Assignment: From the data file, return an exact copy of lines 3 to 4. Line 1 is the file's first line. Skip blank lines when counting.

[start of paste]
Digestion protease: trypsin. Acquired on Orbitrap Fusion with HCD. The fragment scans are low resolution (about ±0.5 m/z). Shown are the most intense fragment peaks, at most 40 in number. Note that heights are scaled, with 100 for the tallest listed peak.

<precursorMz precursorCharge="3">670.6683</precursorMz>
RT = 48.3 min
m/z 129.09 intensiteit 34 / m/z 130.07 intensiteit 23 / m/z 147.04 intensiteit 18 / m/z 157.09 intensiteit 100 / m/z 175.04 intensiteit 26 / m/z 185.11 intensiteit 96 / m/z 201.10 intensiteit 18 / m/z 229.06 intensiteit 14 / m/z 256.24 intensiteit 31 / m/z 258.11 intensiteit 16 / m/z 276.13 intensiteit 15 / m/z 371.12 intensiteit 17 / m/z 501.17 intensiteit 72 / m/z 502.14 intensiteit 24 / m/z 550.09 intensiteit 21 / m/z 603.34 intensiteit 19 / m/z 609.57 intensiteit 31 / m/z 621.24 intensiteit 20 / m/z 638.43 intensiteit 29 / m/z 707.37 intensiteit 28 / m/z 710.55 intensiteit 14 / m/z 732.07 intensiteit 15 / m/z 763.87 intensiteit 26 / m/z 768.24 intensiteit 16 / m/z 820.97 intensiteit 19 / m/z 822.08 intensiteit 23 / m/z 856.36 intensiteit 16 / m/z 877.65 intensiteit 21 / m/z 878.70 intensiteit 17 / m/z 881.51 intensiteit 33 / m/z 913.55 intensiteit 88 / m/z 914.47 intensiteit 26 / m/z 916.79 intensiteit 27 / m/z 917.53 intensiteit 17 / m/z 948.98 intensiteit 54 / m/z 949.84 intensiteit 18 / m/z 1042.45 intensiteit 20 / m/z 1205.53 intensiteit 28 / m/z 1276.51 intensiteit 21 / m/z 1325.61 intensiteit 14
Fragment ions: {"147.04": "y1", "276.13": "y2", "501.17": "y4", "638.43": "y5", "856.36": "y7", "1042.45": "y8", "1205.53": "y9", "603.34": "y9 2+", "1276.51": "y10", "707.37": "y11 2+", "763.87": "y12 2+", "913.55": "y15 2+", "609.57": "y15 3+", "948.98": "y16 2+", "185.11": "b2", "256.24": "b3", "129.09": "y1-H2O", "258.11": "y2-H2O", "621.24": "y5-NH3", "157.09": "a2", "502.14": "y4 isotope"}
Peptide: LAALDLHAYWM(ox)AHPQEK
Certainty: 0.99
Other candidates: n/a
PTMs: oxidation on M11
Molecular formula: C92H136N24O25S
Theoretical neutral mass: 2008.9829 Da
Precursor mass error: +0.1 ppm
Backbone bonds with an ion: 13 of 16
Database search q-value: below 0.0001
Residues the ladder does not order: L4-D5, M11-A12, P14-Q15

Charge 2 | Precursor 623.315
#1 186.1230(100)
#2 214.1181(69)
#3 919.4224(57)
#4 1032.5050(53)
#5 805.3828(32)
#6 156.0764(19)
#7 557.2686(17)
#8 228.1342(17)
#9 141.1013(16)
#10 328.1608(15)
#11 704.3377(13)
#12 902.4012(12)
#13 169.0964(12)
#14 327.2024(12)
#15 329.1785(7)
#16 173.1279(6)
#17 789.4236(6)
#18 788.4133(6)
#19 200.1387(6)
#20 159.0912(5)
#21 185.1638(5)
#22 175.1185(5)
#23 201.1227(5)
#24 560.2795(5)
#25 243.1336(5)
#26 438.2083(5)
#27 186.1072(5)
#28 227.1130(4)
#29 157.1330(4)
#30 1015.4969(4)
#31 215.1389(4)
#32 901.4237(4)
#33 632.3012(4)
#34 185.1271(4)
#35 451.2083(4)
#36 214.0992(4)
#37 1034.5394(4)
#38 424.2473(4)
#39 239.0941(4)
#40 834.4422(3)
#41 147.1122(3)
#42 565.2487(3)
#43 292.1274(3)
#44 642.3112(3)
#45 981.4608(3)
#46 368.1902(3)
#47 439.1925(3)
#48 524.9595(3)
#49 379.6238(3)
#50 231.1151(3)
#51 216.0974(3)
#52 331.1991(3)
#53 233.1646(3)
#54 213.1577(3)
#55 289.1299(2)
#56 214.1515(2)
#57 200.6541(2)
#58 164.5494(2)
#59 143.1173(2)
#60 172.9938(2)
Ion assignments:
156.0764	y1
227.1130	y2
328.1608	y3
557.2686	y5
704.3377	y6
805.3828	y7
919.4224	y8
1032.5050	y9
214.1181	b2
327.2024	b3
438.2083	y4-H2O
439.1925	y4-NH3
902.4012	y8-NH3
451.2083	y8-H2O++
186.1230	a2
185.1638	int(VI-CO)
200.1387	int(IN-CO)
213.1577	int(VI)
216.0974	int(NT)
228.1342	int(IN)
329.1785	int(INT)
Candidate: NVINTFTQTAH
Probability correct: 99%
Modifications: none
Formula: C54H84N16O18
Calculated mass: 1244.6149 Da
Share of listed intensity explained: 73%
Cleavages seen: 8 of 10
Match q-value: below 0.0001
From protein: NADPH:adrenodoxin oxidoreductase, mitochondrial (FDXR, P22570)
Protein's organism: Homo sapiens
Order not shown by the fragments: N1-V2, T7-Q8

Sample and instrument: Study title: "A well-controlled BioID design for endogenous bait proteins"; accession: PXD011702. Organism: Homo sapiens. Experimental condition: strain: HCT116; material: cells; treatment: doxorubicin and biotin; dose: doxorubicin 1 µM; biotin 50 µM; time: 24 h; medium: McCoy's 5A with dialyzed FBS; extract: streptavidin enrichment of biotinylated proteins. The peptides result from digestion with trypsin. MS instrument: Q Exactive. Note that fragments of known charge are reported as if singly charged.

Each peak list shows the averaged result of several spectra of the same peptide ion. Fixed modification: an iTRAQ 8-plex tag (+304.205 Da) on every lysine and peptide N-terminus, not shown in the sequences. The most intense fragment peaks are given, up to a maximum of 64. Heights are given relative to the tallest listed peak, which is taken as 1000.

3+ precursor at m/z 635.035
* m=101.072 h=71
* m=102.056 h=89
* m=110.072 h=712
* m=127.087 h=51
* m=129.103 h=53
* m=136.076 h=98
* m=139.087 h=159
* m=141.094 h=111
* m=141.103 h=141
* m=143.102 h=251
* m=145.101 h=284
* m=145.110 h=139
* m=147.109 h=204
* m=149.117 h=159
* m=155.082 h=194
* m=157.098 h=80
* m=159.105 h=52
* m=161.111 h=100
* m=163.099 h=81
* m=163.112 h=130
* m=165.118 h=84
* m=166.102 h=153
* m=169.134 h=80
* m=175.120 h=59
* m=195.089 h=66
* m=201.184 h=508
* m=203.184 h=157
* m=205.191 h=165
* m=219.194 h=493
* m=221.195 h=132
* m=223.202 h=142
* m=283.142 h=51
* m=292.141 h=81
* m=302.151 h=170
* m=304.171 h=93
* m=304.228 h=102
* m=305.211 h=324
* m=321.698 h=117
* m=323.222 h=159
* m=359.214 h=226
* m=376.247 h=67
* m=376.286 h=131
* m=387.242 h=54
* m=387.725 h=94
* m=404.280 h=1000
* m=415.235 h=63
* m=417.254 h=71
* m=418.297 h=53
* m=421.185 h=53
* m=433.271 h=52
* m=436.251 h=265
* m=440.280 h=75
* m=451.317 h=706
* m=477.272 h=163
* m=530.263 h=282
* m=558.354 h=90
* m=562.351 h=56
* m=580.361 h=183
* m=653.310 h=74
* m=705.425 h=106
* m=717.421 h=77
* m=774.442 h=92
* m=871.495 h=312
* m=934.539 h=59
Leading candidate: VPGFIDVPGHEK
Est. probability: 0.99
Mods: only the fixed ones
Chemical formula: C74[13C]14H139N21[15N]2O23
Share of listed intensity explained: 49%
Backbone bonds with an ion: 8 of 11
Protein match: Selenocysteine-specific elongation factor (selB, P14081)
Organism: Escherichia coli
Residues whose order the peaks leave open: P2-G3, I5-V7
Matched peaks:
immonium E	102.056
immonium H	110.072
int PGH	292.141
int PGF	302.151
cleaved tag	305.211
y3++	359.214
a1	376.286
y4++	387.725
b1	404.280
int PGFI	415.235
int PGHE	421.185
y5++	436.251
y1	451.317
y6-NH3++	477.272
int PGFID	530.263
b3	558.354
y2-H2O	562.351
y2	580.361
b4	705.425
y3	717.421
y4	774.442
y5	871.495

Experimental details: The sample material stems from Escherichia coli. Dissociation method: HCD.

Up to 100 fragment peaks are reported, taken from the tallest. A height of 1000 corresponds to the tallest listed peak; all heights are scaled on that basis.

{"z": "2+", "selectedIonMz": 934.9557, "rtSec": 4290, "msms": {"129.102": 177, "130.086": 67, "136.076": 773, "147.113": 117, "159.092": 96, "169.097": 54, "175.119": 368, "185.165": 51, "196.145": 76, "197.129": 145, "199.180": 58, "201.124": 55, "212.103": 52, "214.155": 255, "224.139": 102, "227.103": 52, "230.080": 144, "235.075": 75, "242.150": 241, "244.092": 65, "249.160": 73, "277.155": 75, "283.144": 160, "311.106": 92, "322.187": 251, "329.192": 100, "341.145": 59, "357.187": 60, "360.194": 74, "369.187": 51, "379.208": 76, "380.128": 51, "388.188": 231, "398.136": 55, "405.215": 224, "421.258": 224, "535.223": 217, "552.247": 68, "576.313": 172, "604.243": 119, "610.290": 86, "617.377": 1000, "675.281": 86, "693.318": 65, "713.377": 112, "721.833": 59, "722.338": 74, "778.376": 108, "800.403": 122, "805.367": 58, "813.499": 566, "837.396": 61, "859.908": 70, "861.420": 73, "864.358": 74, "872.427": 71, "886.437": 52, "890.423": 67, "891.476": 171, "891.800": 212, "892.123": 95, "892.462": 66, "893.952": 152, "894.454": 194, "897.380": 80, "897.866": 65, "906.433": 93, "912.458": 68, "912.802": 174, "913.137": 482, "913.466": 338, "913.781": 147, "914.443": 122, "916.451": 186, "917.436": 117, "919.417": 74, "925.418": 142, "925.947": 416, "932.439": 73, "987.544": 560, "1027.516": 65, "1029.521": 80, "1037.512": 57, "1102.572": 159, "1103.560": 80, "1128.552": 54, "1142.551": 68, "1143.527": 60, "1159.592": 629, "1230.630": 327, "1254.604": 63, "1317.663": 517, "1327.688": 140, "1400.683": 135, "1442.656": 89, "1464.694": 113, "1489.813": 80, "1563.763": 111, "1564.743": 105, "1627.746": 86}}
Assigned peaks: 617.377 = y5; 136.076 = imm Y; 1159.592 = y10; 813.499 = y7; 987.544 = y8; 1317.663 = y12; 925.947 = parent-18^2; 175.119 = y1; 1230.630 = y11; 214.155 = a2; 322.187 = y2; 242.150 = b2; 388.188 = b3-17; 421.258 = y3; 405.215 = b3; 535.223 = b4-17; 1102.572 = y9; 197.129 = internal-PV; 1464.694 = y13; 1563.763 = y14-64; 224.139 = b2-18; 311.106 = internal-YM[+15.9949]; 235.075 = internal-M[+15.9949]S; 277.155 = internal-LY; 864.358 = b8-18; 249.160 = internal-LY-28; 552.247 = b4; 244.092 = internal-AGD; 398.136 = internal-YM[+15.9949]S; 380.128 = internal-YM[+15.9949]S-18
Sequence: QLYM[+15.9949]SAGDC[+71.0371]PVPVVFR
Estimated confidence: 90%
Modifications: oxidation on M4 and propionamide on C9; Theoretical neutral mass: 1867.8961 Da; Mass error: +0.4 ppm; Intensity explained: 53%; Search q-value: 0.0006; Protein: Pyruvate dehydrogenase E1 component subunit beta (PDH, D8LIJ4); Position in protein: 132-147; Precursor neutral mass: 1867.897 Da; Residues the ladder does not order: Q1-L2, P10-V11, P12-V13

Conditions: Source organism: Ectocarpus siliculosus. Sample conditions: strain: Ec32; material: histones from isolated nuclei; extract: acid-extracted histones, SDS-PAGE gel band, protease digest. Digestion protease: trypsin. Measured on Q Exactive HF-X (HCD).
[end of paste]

RT = 48.3 min
m/z 129.09 intensiteit 34 / m/z 130.07 intensiteit 23 / m/z 147.04 intensiteit 18 / m/z 157.09 intensiteit 100 / m/z 175.04 intensiteit 26 / m/z 185.11 intensiteit 96 / m/z 201.10 intensiteit 18 / m/z 229.06 intensiteit 14 / m/z 256.24 intensiteit 31 / m/z 258.11 intensiteit 16 / m/z 276.13 intensiteit 15 / m/z 371.12 intensiteit 17 / m/z 501.17 intensiteit 72 / m/z 502.14 intensiteit 24 / m/z 550.09 intensiteit 21 / m/z 603.34 intensiteit 19 / m/z 609.57 intensiteit 31 / m/z 621.24 intensiteit 20 / m/z 638.43 intensiteit 29 / m/z 707.37 intensiteit 28 / m/z 710.55 intensiteit 14 / m/z 732.07 intensiteit 15 / m/z 763.87 intensiteit 26 / m/z 768.24 intensiteit 16 / m/z 820.97 intensiteit 19 / m/z 822.08 intensiteit 23 / m/z 856.36 intensiteit 16 / m/z 877.65 intensiteit 21 / m/z 878.70 intensiteit 17 / m/z 881.51 intensiteit 33 / m/z 913.55 intensiteit 88 / m/z 914.47 intensiteit 26 / m/z 916.79 intensiteit 27 / m/z 917.53 intensiteit 17 / m/z 948.98 intensiteit 54 / m/z 949.84 intensiteit 18 / m/z 1042.45 intensiteit 20 / m/z 1205.53 intensiteit 28 / m/z 1276.51 intensiteit 21 / m/z 1325.61 intensiteit 14